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Toyota to Bring Advanced Automated Vehicle Technology by Mid-Decade


Toyota has joined the race to bring automated driving to the roads and is planning to bring it by mid-decade. The company has shown its advanced automated vehicle technologies at the fourth annual Toyota Advanced Safety Seminar (TASS) in Michigan. The showcased technologies include environment-mapping systems that can track objects on the road both day and night, 3D information displays that transform the ability to provide road information to drivers, and an advanced driving support system that will be available to U.S. customers in the mid-decade. Toyota demonstrated the safety research underway at the Collaborative Safety Research Center and updated the public on development progress of fully autonomous vehicles that can operate at high speeds and in inclement weather.

“Toyota’s vision is of a world without traffic fatalities, and these advanced connected and automated vehicle technologies hold the potential to revolutionize automotive safety,” said Seigo Kuzumaki, Chief Safety Technology Officer Secretary for Toyota Motor Corporation. “We are committed to bringing advanced active safety systems to market as quickly as possible and will make them accessible to a broad range of drivers.”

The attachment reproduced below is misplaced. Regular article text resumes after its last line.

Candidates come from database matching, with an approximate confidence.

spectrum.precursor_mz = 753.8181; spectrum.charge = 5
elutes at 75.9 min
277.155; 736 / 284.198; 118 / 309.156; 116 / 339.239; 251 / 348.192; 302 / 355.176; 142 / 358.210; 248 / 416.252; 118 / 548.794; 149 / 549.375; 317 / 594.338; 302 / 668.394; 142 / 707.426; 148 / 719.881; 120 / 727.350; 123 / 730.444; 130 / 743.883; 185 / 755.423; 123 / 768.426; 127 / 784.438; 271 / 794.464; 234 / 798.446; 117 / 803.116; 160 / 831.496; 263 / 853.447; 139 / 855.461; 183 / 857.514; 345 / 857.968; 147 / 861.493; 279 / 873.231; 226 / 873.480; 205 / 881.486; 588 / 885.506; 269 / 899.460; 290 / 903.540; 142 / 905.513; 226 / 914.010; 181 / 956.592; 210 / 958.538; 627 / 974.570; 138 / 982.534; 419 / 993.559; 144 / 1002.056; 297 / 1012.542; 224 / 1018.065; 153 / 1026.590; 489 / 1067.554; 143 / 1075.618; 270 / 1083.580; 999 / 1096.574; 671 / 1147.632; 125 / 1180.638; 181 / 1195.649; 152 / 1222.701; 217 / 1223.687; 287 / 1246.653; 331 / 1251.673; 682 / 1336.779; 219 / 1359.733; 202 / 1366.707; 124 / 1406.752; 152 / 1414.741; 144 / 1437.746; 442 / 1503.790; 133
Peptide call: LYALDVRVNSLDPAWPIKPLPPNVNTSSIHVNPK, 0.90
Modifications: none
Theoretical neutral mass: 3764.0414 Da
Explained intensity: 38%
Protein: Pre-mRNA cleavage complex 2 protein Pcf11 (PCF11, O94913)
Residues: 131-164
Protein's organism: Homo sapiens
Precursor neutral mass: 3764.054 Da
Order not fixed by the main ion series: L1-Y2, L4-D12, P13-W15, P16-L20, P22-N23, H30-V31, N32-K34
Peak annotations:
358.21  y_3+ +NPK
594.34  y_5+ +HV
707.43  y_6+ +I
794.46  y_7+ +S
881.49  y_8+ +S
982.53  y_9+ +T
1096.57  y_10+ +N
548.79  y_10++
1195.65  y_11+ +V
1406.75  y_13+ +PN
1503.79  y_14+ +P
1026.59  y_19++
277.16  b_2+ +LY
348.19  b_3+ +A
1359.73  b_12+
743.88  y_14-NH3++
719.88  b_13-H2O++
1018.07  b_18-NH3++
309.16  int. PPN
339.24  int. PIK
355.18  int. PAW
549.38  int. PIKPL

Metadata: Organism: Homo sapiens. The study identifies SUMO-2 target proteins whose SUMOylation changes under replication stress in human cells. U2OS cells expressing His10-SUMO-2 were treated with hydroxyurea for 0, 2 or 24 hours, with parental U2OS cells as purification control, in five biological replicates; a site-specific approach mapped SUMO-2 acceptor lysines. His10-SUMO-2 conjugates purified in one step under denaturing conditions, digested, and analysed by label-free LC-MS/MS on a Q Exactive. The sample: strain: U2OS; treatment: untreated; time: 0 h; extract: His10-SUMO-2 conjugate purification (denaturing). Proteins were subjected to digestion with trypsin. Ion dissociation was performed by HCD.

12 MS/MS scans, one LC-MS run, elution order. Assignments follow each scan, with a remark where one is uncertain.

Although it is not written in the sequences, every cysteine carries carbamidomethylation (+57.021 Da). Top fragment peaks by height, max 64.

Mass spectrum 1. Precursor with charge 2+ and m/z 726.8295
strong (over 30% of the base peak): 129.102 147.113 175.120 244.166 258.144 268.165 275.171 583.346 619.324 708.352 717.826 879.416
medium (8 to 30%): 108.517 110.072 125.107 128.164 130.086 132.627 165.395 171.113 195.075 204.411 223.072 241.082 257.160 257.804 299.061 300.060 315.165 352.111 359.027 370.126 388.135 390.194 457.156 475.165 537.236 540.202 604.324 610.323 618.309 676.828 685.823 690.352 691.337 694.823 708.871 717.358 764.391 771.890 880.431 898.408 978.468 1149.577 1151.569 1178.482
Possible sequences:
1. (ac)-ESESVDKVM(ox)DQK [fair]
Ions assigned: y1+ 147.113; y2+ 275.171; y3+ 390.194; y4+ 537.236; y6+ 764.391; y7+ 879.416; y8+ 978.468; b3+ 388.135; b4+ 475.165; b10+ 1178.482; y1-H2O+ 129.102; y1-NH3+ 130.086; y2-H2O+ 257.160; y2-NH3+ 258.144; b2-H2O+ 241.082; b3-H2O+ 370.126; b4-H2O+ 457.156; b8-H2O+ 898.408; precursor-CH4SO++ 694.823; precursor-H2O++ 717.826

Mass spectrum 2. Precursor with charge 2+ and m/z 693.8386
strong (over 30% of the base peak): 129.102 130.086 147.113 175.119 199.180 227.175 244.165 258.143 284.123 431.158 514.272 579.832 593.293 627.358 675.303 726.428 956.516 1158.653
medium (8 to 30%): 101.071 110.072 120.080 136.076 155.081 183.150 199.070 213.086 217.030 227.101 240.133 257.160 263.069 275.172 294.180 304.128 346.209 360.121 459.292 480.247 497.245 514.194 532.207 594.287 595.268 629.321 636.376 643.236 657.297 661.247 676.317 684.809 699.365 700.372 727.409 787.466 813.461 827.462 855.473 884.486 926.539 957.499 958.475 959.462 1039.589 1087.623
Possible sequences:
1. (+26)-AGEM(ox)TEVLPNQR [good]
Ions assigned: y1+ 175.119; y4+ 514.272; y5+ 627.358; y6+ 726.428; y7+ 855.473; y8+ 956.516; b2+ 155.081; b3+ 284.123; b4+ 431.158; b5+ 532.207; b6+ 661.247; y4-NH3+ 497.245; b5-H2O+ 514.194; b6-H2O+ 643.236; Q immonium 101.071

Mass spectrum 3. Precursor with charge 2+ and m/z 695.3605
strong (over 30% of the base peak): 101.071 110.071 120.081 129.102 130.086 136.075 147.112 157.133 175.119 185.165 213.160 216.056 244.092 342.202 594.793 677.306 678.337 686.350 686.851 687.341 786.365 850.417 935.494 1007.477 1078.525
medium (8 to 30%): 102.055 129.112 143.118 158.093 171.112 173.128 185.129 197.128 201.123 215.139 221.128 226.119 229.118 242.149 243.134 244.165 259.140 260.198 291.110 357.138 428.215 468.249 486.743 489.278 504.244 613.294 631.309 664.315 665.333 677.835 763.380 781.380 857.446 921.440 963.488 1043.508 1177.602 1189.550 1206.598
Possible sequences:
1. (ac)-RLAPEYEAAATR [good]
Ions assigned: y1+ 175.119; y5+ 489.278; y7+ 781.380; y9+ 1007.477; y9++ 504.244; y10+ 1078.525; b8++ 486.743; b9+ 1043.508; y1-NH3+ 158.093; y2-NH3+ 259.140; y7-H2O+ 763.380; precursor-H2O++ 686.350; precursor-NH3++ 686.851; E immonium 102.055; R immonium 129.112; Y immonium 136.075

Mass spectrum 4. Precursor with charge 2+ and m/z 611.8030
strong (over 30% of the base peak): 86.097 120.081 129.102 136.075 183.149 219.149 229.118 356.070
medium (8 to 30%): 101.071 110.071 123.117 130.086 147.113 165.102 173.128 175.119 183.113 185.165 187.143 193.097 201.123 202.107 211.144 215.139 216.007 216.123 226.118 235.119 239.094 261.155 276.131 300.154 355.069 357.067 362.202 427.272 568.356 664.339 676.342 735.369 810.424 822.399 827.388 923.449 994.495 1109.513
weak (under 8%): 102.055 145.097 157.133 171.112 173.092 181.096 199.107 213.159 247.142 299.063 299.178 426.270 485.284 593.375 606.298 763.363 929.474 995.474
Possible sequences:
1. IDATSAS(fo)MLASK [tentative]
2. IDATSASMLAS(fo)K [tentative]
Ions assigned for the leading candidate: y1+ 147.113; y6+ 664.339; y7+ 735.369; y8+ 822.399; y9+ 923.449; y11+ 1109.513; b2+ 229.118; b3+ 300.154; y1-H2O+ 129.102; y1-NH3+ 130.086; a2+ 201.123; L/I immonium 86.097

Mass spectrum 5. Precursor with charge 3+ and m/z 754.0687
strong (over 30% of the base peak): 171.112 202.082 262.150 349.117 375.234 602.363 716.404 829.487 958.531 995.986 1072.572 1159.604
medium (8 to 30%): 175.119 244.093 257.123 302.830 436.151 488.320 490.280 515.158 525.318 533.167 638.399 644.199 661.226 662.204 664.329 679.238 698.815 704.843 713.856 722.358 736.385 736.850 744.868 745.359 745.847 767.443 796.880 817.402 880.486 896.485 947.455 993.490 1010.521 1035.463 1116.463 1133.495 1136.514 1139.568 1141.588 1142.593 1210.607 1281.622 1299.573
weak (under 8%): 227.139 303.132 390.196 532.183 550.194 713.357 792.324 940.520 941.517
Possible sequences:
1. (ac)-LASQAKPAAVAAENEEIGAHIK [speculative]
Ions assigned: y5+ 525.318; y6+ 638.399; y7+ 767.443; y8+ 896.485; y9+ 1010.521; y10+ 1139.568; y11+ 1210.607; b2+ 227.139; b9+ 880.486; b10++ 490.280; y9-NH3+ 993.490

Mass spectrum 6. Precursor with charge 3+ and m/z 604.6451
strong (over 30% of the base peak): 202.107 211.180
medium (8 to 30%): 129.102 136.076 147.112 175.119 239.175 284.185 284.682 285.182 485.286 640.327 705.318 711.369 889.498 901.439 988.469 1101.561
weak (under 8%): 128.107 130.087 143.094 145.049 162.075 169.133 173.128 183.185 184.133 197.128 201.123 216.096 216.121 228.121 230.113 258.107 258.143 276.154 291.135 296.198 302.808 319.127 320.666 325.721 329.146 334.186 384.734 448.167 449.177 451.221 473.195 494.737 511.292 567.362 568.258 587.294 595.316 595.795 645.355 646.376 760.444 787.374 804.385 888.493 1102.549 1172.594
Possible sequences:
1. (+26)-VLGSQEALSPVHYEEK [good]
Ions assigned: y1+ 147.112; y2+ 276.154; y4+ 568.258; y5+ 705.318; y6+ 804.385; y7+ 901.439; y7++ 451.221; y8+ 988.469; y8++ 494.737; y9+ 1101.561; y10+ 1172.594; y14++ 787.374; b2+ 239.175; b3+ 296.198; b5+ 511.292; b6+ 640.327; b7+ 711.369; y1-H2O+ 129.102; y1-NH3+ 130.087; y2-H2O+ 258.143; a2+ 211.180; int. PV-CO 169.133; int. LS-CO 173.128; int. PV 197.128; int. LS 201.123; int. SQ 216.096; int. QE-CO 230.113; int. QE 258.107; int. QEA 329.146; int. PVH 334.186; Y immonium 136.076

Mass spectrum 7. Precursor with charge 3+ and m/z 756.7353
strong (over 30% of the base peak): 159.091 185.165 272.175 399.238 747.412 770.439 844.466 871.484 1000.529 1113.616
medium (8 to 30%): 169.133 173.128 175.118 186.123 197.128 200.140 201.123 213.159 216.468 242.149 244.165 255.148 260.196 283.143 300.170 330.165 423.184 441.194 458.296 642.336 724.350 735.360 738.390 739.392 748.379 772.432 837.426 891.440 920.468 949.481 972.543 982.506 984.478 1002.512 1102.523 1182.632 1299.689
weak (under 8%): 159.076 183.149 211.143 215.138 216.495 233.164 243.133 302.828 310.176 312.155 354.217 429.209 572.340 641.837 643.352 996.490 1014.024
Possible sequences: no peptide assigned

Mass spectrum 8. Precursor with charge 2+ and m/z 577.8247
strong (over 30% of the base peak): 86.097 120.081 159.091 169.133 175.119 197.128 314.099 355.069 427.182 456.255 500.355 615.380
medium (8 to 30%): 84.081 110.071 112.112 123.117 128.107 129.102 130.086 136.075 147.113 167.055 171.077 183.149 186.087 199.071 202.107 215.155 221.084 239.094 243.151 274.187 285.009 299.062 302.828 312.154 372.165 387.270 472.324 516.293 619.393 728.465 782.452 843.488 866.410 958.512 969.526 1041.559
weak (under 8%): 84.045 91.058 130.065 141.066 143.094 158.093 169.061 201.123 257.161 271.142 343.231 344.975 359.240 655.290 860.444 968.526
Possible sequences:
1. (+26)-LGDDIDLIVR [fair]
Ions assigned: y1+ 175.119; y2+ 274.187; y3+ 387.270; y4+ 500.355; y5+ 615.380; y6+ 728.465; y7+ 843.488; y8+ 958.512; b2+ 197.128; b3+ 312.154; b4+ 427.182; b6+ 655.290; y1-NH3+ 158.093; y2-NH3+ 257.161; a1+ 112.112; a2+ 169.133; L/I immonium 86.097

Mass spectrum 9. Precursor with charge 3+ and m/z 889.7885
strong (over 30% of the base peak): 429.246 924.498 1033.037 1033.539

Toyota to bring advanced automated vehicle technology by mid-decade

Toyota’s Automated Highway Driving Assist (AHDA) system, first unveiled in Japan last year, is designed to team up with the driver behind the wheel to control the car safely and the newest version has been programmed based on actual traffic conditions in the United States and can operate at speeds of up to 70 miles per hour. The AHDA system uses three core technologies Dynamic Radar Cruise Control (DRCC), Lane Trace Control (LTC) and Predictive & Interactive Human Machine Interface (HMI).

Dynamic Radar Cruise Control (DRCC) helps enable drivers to maintain speed and headway more comfortably while also reducing potential risks by helping to maintain a set margin to the preceding vehicle. Lane Trace Control (LTC) assists the driver to easily and safely trace an appropriate path within the lane by using signals from a forward-looking camera and 77GHz millimeter-wave radar. Predictive & Interactive Human Machine Interface (HMI) acts as an integral feature to enable smooth transitions between automated and manual driving.

Source : CarDekho